World searches for consensus
THE debate about climate change, and what should be the appropriate response, is polarising the Australian community.
Those who are calling for deep cuts in emissions of carbon dioxide believe they are on a mission to save the planet, while those who oppose a carbon tax believe they are on a mission to save the economy and jobs.
Prior to the last election, Prime Minister Julia Gillard appeared to understand there were deep divisions when she promised to act on climate change only “when the economy is ready and when the Australian people are ready”.
She also promised “to act in step with the world and when we have a deep and lasting community consensus”.
As the leader of the national government, she is in the privileged position of having unparalleled opportunities to manage and influence the national debate.
Clearly stung by the criticism that she misled the Australian people by declaring unequivocally on the eve of the election that there would be no carbon tax under her government, Gillard has gone on the offensive by using highly provocative language in labelling her critics as “deniers”.
As deputy opposition leader Julie Bishop pointed out during a recent interview with Laurie Oakes, had Gillard told the Australian people six days before last year’s election she intended to introduce a carbon tax she would not be Prime Minister today.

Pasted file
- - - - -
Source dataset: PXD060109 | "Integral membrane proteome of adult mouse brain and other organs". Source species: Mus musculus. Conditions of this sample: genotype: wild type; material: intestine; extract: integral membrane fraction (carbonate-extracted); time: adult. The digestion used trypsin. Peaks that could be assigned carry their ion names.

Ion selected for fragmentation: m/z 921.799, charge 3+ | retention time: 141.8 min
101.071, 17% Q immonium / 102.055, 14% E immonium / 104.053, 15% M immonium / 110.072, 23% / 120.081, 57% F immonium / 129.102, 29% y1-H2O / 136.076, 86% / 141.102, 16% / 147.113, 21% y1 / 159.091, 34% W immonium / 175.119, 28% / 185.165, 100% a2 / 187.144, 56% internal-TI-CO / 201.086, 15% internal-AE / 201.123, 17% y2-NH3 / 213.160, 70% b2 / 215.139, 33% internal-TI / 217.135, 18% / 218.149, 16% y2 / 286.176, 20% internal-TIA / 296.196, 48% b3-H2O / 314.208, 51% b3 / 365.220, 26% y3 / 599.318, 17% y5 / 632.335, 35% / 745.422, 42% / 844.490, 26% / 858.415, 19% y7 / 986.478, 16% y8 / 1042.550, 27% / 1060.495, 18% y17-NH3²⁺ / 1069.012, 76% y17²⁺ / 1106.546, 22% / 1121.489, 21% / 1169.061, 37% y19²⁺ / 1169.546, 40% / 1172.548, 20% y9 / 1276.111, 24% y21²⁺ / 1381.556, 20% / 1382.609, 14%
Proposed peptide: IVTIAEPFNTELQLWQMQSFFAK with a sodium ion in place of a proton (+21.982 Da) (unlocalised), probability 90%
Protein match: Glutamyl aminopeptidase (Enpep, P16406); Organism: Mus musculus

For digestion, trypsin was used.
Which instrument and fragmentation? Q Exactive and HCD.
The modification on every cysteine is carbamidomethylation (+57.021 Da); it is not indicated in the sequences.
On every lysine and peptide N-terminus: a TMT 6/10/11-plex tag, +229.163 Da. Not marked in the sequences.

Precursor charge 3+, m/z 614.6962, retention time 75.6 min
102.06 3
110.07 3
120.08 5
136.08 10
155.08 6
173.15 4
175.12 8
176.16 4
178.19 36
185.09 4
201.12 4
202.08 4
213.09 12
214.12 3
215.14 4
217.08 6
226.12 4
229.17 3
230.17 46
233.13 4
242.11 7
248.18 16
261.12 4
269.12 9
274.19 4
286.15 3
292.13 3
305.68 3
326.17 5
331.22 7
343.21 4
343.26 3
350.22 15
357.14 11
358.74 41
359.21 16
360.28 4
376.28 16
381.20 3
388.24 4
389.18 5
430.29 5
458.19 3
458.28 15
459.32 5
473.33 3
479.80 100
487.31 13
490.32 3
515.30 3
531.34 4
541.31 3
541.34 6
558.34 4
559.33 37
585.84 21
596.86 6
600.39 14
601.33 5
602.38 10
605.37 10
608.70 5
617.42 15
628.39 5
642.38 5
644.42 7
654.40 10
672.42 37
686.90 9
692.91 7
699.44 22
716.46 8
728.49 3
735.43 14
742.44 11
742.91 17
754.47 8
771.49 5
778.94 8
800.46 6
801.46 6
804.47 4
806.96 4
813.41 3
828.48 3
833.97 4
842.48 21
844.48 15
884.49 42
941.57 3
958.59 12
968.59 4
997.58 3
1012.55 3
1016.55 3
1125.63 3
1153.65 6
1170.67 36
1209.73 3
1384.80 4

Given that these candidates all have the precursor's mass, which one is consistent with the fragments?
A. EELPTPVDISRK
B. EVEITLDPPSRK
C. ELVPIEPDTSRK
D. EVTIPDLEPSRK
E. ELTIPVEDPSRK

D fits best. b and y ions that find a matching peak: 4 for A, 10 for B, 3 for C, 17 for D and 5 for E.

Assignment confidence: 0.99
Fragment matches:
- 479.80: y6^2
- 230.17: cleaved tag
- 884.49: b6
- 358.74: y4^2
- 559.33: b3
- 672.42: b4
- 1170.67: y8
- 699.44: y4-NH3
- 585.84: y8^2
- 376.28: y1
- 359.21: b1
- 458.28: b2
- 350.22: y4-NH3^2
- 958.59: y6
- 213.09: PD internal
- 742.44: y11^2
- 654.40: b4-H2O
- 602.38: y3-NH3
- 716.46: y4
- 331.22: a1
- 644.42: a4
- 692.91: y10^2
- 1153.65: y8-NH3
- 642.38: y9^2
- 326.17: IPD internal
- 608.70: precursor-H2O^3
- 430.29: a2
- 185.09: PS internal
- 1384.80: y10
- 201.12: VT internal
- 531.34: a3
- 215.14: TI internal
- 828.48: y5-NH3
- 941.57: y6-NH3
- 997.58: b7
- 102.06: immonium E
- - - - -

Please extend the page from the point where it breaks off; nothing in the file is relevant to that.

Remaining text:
It is difficult to believe Gillard is so naive as to think the opposition would not make mileage out of what can only be described as a brazen act of political dishonesty. She should have been prepared for the reaction of the opposition and of members of the public when she announced a carbon tax at a press conference with the Greens and independents.
Her response reveals poor political judgment and poor advice from her advisers. This has resulted in a debate about climate change and controlling emissions that is base, simplistic and highly politicised.
Carbon dioxide and other gases are among the pollutants produced by industrial processes that have transformed human life. For those of us fortunate enough to reside in developed nations, the vast majority of citizens live in relative comfort.
The world’s two most populous nations, China and India, are now undergoing rapid economic development. Surely it is not acceptable for developed countries to deny the world’s poorest people access to the same path of development as the West?
Like it or not, one of the key drivers of that development will be an exponentially increasing demand for energy.
There are no credible scenarios for how China or India, or any other developing nation, can generate the forecast massive increases in electricity through the use of clean technology.
The Garnaut Climate Change Review predicts that, in coming decades, “China will have more impact on global emissions than any other country. The Garnaut Treasury reference case projects China’s share of global emissions to rise from 18 per cent in 2005 to 33 per cent in 2030.”
In a 2008 book, , China’s Dilemma, a chapter titled “China’s rapid emissions growth and global climate change policy”, written by Ross Garnaut and Australian National University academics Frank Jotzo and Stephen Howes, points to the rapid growth in coal-fired electricity generation in China as the major driver of emissions and coal’s increasing importance to China as an energy source.